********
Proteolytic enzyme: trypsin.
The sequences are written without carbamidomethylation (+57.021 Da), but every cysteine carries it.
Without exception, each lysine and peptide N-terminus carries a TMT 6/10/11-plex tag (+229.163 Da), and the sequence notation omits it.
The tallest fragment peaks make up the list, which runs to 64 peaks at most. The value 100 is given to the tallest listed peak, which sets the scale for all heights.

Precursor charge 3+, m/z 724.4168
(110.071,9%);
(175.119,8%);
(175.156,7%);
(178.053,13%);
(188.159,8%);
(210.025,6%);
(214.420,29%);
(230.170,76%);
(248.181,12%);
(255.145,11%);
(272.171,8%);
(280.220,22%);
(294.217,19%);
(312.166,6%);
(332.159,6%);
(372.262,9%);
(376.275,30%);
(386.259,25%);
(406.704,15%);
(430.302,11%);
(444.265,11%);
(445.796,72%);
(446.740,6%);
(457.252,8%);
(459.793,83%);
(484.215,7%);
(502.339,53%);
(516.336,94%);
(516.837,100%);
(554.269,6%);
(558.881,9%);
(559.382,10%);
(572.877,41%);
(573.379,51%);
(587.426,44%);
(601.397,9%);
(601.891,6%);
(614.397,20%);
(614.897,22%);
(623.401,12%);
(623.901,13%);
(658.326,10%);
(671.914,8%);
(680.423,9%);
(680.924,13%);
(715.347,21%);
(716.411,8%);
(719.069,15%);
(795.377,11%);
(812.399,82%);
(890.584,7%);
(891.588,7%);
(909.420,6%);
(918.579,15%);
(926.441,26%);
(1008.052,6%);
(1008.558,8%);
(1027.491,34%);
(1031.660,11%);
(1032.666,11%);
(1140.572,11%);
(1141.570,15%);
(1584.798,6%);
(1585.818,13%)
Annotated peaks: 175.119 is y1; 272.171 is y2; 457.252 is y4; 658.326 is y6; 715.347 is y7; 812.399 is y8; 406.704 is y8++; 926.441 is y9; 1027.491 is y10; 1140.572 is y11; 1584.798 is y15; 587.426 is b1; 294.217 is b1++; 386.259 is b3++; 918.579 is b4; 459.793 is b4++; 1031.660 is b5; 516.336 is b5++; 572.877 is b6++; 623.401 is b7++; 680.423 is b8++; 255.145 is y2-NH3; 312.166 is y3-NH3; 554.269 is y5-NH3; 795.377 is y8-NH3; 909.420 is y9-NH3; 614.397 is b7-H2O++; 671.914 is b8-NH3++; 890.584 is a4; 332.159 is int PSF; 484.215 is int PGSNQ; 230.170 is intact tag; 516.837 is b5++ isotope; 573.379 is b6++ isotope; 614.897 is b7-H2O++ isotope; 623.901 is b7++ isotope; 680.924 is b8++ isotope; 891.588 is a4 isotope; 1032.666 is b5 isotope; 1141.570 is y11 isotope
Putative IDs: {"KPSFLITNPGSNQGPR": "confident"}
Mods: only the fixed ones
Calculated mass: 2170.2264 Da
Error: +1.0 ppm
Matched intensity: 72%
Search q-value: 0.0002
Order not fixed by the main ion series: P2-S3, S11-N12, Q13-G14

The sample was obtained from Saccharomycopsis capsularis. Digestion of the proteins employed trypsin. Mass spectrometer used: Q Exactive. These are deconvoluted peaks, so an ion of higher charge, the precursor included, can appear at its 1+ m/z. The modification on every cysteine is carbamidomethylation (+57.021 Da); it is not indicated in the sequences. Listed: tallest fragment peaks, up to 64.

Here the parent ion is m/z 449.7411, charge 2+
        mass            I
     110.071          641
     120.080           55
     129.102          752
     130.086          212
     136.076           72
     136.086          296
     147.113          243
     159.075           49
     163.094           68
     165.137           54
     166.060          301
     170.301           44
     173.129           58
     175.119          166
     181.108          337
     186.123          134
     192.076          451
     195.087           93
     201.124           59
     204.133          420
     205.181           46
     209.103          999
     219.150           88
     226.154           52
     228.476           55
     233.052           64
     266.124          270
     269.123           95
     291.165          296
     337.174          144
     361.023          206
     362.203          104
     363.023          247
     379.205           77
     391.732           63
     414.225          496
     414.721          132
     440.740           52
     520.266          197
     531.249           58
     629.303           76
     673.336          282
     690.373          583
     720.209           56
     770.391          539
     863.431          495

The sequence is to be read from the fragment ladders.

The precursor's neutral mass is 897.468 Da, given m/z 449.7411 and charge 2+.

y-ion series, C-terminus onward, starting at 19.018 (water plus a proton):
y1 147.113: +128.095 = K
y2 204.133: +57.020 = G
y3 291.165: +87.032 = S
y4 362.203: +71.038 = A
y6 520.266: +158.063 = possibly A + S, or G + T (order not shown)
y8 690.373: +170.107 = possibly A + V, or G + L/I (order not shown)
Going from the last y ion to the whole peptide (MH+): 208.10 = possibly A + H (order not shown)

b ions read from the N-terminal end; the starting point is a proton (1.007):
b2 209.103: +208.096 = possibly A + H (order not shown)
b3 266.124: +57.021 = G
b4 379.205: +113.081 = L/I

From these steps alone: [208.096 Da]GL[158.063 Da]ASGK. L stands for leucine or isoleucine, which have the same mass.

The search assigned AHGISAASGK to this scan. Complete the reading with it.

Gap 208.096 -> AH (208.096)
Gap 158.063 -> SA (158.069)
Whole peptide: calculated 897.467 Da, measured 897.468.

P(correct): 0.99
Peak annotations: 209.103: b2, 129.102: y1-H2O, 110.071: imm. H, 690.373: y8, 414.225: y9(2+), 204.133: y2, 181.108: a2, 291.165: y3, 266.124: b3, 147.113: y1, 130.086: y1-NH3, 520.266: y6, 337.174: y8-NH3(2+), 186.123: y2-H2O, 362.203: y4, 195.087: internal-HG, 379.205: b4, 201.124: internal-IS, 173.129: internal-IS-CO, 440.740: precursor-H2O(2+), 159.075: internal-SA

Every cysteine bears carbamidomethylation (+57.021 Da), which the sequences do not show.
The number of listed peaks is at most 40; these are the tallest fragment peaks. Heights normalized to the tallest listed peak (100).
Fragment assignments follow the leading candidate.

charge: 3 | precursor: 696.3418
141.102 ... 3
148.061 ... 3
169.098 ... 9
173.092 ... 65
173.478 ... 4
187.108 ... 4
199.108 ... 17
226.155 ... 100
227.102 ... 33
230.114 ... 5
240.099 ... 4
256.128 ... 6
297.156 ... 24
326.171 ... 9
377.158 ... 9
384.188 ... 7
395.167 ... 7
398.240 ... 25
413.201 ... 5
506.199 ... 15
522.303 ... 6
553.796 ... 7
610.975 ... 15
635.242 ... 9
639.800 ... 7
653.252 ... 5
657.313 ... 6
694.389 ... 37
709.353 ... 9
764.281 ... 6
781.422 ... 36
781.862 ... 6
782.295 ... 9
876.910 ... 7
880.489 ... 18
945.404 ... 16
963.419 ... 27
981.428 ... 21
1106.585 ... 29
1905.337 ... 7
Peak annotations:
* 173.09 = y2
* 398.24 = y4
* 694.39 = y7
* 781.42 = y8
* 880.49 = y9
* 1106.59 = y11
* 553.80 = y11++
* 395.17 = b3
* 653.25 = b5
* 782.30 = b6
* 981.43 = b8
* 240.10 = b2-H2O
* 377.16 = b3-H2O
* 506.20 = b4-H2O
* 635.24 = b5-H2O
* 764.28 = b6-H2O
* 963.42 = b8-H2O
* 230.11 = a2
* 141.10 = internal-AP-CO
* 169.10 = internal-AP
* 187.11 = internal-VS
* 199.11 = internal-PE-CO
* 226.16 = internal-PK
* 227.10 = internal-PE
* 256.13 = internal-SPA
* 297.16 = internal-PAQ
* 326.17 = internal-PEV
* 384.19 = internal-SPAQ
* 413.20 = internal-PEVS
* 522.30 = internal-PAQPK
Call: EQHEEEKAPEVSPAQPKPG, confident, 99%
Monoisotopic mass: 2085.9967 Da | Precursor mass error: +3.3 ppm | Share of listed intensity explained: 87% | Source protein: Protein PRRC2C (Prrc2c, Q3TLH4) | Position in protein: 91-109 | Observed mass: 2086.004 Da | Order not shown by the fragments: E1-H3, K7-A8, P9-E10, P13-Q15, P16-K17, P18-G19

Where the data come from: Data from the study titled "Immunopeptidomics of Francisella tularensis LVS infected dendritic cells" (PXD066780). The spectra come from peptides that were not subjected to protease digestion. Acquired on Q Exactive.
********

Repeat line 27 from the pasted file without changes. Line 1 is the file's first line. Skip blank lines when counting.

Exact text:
(445.796,72%);